The rather careless and unfeeling man she loves, followed by the wealthy master whom she marries for vague reasons — in her mind it is to attract the man she really loves. Finally she is in earnest male psychiatric care — and this is where she is exonerated in a speech which includes not only the side notes on demonic possession — but in which she is declared to be 'neither mentally nor morally responsible for any of her actions' — which have included murder.

Joan Crawford in Possessed (1947)

Possessed concludes as morally as it can, a necessity in the film noir paradigm. Louise is barely a woman — barely a person —  a catatonic item that is capable of nothing, not even moving. This is the person who is neither mentally nor morally responsible, hardly a person at all, a woman reduced to a vacant frame — a noir anatomy from the void, an embodiment of female morality that is only capable of lying on a bed and staring at a roof.

If this is film noir's take on the woman's picture, the fears that any woman could face are stretched to such regimes of misery that she is bound to want to place herself in the responsible care of a coterie of professional males. She is not to be trusted, and can't even love without this backfiring into a bullying kind of rejection.

Possessed presents a woman who at the first appears treated rather poorly by the man she loves, played by Van Heflin. His lack of commitment and issues around this are deflected hard upon Louise (Joan Crawford) whose problem this becomes. Their romantic opening scenes are painful for Van Heflin's lack of care, and general selfish attitude, and for the weight of the responsibility for his failures falling squarely on to the woman's shoulders.

The wealthy industrialist she runs to should probably merit some sympathy too, as Louise does not love nor particularly trust him. Despite the inherent obvious problems of a man marrying the nurse of his recently suicided wife, the industrialist played by William Powell does seem to love Louise, and want to offer her what she needs.

But he cannot, and this is her fault too — her madness — her mania — perhaps her inability to become the possession of such a person, and all the loss of individuality that might entail.

In terms of classic film noir, there is a strong attachment to psychiatry and idea of mental illness which most especially in the 1940s, uses the fantastic and depth plunging human details of the style to explore the fact that even without proof, that mental illness is something that is real and to be contended with.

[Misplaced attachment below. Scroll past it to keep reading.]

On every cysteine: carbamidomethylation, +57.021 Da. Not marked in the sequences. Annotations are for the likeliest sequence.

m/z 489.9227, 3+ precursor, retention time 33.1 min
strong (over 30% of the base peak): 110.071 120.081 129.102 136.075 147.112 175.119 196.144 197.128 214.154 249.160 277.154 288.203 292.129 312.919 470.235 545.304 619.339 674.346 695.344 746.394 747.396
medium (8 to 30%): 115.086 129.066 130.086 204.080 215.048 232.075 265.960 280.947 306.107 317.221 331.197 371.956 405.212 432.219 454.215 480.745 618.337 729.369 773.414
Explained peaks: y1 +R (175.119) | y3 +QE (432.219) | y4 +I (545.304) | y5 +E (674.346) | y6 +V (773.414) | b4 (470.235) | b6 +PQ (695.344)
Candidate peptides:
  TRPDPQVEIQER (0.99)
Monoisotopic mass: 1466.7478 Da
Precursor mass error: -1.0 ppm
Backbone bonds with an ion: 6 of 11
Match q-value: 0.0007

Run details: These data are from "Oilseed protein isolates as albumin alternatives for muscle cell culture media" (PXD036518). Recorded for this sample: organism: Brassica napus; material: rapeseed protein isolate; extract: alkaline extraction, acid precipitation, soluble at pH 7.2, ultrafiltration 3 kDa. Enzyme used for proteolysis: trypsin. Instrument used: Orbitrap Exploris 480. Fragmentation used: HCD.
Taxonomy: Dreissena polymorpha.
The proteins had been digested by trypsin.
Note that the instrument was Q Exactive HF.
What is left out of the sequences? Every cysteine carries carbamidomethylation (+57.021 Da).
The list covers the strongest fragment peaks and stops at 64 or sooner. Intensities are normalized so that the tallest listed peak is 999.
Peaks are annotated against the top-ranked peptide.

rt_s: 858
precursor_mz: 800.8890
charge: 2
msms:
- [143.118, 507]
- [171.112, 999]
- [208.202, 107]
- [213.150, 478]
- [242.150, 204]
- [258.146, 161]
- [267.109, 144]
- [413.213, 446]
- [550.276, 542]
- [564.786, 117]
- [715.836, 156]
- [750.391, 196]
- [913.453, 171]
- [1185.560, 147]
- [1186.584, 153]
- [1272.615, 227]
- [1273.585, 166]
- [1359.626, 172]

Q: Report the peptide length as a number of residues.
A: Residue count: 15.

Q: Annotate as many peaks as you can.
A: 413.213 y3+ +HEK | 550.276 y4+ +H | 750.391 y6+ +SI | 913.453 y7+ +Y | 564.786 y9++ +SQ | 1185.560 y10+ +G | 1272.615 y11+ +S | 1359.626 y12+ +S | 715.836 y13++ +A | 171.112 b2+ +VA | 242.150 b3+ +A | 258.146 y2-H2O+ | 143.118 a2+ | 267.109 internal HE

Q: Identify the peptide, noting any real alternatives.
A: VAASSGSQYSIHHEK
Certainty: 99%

Raymond Massey in Possessed (1947)

Many people have been under the care of psychiatrists and generally the outcomes have not been good, despite what the film noir titles offer. The brain damaging effects of many drugs used to treat such ailments have become increasingly clear over the decades, and while wild theories abound so do diagnoses and treatments, although the 1940s was not an era of psychotropic drugs and was more a time when brain surgery and electric shock treatment, incarceration and talking cures we used — and of course the only one of these that actually works, is the latter, the therapeutic talking treatment, compassionately delivered.

According to film noir then psychiatry is a pseudoscience, as opposed to a hard science which can be employed with accuracy. Psychiatric illnesses are not only impossible to define in simple terms, but they are not empirically testable and falsifiable. Strangest of all, the more that such illnesses are defined and treated, the more prevalent they become. Bio-psychiatry does not qualify as a science on any account, and yet the real traumas of the returning veterans, and the real traumas of women trapped in increasingly difficult social roles, did seem to demand some kind of medical action.

There may even be a civil rights issue around involuntary confinement which is a common theme in the noir psychiatric canon — and an issue in Possessed (1947). Attendant to this same issue is the fact of enforced medical treatment, and both continue to be common — despite finding their merry origins in the film noir stories of the 1940s, in an age of innocence, in which psychiatry was much closer to the fantasy it truly represents. 

Geraldine Brooks in Possessed (1947)

In 1963, the Community Mental Health Centers Act created government funded academic community mental health centres across the US, and in 1965 reimbursement by medical insurance policies began paying a huge amount more money into psychiatry.

In the 1970s the psychiatric lobby was so powerful in the States that it was able to demand medical insurance polices must be obliged to pay for psychiatric coverage — something not driven by the market or by demand, but by an industry keen to grow on the back of mandatory government enforced psychiatric cover. 

Joan Crawford and Van Heflin in Possessed (1947)